To examine the popularity if surveillance in popular culture, ?Every Breath You Take? of the Police, is surely part of the largely extensive tendency of studying surveillance in popular culture. In any way, there are many possible avenues for studying surveillance as part of cultural practice. The creation and study of artistic interventions are absolutely fruitful, as they contribute imaginative resources that would channel latent concerns and anticipatory events in a near future that ordinary scientists would have a difficulty of envisioning without deviating from disciplinary. The demonstration of surveillance in popular provides a fascinating accumulation of ideas, that can be tremendous inspirational sources for us to comprehend the conundrum of surveillance. Artistic works or performances can help individuals visualizing the description of how they depict the simulation of mass surveillance into real-world reality. Cultural products illustrate a physical manifestation, consciously or unconsciously, which enroll others as witnesses or actors, can also serve as vital agents in the process of social change. Given by the hauntingly tantalizing and harrowing image of a mass surveillance state in George Orwell?s Nineteen Eighty-Four, surveillance has become a loose conversation, a central platform luring creative minds of artists, fiction writers, and filmmakers to design the spectrum of surveillance in a variety of options. It sounds unorthodox and iconoclastic to claim that we love being watched, to put it radically, the uses of surveillance in art, performance and popular culture indicate the ostentatious world where we have too much to gain from the experience of being watched.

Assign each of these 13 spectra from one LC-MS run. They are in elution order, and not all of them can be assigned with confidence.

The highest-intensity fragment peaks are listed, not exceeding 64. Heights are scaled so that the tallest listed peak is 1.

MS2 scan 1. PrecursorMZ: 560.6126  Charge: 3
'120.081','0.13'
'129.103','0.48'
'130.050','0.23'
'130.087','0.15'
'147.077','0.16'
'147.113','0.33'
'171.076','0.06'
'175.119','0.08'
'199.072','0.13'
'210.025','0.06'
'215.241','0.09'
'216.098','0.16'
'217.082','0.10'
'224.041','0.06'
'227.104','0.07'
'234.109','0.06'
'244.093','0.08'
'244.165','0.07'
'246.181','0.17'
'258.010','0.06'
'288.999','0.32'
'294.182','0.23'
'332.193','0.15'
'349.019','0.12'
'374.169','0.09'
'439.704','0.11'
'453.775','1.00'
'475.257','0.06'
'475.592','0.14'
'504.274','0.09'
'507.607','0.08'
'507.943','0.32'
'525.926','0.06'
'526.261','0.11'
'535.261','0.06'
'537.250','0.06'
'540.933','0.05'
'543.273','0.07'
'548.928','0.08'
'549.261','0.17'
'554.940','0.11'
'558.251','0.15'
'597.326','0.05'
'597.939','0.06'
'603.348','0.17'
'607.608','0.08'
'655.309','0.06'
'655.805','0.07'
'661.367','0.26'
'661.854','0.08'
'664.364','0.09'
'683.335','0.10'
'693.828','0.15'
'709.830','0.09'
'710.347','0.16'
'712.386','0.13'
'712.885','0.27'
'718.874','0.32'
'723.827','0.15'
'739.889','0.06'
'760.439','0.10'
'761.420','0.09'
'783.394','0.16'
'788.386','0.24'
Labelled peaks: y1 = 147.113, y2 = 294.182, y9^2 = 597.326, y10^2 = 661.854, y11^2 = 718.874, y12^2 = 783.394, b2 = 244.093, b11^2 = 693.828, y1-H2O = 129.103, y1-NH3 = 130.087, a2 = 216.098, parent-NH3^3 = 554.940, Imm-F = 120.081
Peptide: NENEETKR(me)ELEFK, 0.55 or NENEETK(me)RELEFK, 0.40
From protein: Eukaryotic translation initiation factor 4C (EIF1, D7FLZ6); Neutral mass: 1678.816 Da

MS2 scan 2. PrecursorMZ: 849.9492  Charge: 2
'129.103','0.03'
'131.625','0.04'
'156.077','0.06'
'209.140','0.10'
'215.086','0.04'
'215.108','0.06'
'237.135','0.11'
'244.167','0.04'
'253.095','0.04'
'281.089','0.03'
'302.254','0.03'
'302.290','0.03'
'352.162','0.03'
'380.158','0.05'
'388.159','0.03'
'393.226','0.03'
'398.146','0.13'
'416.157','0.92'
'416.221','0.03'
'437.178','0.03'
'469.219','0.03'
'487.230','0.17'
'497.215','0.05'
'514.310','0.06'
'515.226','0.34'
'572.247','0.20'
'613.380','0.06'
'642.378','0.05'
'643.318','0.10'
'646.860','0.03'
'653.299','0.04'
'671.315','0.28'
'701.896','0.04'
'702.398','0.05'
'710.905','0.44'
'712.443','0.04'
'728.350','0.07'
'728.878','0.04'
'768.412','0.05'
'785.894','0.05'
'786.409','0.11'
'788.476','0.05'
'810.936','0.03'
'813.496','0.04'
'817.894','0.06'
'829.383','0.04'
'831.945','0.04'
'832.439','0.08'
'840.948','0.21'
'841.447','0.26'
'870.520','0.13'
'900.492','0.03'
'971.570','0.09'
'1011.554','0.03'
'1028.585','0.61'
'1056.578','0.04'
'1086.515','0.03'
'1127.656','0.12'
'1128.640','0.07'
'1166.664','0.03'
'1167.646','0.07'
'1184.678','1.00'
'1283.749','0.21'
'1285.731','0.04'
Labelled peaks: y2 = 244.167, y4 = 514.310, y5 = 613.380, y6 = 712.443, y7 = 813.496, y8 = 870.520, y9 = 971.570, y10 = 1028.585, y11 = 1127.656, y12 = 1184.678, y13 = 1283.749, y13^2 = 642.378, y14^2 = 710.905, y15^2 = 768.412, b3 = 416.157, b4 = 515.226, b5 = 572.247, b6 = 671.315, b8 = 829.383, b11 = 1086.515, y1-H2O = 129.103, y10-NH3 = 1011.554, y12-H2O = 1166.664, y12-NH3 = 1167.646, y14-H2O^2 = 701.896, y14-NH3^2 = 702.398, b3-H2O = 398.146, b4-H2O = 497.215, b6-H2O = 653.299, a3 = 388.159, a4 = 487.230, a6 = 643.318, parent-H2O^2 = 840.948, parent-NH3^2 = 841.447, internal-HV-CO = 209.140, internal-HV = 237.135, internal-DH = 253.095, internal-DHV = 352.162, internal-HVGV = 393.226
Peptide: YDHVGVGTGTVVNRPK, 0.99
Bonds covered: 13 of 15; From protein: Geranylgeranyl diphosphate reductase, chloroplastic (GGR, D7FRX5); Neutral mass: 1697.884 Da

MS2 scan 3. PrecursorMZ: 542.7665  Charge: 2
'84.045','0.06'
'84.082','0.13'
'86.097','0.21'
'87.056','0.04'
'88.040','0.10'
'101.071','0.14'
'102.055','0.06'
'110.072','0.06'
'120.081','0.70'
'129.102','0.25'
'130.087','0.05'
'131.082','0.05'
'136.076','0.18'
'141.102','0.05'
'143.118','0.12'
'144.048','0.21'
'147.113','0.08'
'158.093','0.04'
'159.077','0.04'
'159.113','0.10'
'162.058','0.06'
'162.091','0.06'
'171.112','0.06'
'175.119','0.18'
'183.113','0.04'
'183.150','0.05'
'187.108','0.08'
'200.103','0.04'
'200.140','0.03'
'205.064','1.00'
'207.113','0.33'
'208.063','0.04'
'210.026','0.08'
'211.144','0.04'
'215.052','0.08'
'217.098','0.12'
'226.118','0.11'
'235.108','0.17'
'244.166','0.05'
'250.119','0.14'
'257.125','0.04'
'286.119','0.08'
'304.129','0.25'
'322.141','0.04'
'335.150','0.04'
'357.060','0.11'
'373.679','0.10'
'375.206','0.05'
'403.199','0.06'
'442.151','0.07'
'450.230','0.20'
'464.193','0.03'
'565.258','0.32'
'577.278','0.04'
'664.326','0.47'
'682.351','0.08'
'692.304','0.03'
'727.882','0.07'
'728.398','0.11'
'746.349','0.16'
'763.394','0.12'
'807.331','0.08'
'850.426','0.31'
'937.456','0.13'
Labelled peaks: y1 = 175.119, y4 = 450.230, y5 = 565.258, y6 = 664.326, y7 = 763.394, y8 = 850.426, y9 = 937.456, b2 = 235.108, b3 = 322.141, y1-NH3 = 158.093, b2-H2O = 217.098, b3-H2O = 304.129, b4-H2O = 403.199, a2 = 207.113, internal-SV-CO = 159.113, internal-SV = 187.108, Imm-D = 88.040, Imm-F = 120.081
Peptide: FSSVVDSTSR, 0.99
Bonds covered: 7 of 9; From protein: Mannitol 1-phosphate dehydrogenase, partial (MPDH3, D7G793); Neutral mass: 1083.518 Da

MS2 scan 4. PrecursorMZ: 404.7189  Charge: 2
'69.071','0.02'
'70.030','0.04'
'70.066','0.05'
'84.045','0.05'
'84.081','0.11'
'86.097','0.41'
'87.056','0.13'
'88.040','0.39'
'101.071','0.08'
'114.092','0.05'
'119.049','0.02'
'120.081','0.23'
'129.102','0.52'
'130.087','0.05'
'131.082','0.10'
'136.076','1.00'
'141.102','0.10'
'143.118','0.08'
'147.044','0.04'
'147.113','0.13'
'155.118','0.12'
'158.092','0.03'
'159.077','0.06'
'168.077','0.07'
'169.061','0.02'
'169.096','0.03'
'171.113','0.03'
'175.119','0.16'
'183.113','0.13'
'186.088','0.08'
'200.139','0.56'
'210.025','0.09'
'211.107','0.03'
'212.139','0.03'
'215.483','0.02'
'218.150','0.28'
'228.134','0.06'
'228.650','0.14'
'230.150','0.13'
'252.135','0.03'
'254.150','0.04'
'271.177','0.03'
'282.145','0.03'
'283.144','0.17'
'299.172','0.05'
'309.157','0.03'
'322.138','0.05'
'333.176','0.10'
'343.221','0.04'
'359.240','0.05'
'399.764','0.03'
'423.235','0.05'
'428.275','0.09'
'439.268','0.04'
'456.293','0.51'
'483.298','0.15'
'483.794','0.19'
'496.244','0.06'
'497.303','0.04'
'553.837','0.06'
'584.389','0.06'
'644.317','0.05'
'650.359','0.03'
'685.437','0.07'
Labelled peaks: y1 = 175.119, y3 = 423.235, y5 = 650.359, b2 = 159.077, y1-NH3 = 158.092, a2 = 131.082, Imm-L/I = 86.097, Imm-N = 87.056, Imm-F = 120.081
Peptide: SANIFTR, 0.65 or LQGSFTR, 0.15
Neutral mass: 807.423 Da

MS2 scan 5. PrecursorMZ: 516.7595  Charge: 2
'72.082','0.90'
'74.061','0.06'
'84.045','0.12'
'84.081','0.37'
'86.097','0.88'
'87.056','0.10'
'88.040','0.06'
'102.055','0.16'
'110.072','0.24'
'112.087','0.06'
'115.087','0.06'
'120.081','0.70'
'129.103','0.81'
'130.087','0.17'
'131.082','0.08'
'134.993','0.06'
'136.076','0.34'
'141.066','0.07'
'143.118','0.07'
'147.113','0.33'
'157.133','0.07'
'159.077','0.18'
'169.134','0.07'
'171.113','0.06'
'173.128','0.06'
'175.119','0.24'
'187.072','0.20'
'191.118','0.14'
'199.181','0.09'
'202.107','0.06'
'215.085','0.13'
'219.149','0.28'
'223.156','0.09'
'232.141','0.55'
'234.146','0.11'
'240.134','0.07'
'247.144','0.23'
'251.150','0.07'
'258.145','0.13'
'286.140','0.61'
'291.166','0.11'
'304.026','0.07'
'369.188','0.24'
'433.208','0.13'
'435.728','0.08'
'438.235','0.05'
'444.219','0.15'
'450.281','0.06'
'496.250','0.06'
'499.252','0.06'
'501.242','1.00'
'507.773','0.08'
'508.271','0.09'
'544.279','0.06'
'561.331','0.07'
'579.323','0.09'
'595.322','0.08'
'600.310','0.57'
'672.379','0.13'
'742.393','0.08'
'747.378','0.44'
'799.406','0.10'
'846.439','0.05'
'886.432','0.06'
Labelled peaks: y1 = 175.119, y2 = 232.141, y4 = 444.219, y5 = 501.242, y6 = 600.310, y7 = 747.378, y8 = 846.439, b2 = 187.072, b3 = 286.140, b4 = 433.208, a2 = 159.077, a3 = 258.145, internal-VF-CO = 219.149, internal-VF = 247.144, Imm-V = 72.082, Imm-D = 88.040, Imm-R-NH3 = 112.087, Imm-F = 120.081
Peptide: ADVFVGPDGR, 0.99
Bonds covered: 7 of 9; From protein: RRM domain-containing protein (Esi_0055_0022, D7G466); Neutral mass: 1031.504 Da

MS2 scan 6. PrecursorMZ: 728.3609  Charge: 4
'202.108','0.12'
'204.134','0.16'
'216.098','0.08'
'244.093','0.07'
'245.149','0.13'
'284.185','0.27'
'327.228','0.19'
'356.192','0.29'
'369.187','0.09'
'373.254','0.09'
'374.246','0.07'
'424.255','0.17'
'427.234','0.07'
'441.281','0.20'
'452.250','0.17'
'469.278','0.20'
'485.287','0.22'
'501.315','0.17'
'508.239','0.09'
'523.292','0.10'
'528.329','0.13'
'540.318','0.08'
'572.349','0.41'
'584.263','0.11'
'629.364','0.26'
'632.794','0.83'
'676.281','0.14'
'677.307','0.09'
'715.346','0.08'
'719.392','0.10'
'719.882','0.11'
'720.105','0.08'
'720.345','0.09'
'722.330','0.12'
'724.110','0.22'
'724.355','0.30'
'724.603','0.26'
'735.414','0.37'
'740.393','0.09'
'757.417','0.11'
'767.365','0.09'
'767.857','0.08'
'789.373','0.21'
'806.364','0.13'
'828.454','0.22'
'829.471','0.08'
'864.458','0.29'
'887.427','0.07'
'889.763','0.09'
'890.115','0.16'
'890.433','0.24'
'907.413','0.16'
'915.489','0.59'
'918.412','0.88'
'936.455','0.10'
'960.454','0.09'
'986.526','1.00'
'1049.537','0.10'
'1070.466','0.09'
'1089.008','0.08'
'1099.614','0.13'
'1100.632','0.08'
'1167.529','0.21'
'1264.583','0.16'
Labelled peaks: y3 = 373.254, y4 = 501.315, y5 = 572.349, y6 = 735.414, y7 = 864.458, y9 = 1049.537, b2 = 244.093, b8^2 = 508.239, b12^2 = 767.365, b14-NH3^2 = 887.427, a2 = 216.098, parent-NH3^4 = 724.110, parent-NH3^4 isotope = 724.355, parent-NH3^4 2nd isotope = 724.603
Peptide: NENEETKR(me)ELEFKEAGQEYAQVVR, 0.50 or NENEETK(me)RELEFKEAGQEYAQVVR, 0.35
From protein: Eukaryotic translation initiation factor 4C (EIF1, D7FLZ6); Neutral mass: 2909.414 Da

By having a serious treatment of artistic works, the popular culture, in general, presents abundant material for explorations of surveillance in societies. John McGrath?s book Loving Big Brother: Performance, Privacy and Surveillance Space, might be another exemplary case of studying the subject of surveillance in popular culture, which interrogates how people use and understand surveillance systems and how television shows and movies contribute to cultural imaginaries. The field is rapidly coming to grips with cultural practices in this sense and working to theorize them in connection with broader political economies. Some of the works being done in these directions includes research on general interactive media, social networking, games, cell phones, and television.